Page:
About St Michael and All Angels'
This Pembrokeshire site is encircled by earth-banked encampments, possibly prehistoric, an ancient burial mound and former vicarage, while several early pilgrim paths lead to the church. Perhaps the proximity to a stream and two holy wells gave this site spiritual significance. Or perhaps, nestled in a tree-lined hollow, it offered invisibility from marauders coming from the sea.
Architecturally, we can place the church in the late 12th century when the parish enjoyed wealth and status due the abundance of fertile, lime-rich soil favourable for crop farming.
The massive scalloped font and north arcade are the oldest visible remains of the early church. The small carved faces on the arcades are described as having “a death-like appearance, with closed eyes and shrunken noses and lips.” It is interesting to note that these masks face north – traditionally the dark or ‘devil’s side’ of the church – and could be figures of protection.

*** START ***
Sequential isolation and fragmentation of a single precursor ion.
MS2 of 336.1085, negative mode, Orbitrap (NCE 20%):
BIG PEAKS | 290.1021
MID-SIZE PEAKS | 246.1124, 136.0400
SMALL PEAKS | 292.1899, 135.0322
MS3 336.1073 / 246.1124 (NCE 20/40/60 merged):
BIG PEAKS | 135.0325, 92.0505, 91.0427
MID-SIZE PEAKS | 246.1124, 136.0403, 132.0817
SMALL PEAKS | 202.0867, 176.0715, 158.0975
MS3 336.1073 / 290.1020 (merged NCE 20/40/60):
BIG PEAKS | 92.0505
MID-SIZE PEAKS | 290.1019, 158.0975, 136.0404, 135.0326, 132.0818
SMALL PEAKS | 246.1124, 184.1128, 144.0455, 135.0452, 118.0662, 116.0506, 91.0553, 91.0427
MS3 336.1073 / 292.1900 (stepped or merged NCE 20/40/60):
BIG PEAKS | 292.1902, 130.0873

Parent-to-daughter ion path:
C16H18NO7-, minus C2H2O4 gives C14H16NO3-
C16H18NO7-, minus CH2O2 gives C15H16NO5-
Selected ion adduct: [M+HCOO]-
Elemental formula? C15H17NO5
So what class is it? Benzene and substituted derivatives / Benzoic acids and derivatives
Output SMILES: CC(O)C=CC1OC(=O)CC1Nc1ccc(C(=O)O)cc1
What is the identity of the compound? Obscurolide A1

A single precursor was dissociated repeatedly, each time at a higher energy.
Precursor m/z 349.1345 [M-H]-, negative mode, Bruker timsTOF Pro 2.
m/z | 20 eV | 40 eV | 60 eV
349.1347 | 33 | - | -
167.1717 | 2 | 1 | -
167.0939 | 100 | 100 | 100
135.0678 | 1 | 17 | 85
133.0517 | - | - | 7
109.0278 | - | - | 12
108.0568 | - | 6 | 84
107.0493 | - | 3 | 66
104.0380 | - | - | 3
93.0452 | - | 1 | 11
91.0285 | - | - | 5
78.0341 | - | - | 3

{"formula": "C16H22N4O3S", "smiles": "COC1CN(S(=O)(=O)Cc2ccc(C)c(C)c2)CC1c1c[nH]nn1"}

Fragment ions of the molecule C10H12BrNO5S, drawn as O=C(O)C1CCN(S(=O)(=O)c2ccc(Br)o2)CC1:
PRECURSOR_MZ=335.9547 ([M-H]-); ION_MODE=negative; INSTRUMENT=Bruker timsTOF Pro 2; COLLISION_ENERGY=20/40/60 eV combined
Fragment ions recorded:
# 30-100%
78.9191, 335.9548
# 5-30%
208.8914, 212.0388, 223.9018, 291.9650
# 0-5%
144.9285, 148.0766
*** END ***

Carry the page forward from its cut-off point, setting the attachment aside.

The 15th and 16th centuries brought much change to the church: the north and south chapels were removed, as was the north transept. Pre-Restoration sketches also indicate the presence of a west porch of Jacobean character of such size than it more resembled a chapel.
John Campbell, Earl of Cawdor, commissioned David Brandon to restore the church in the late 1850s. The church was re-roofed, re-floored and re-fenestrated, the vestry was added, and doorways rebuilt. As a legacy, encaustic tiles emblazoned with the Earldom Cawdor arms decorate the chancel floor.
In the early 20th century, most of the land in Castlemartin – 6,000 acres to be precise – was cleared by the government for use as an artillery range.
The church closed in 2016 and was an important milestone for the FoFC, being the 50th church we adopted!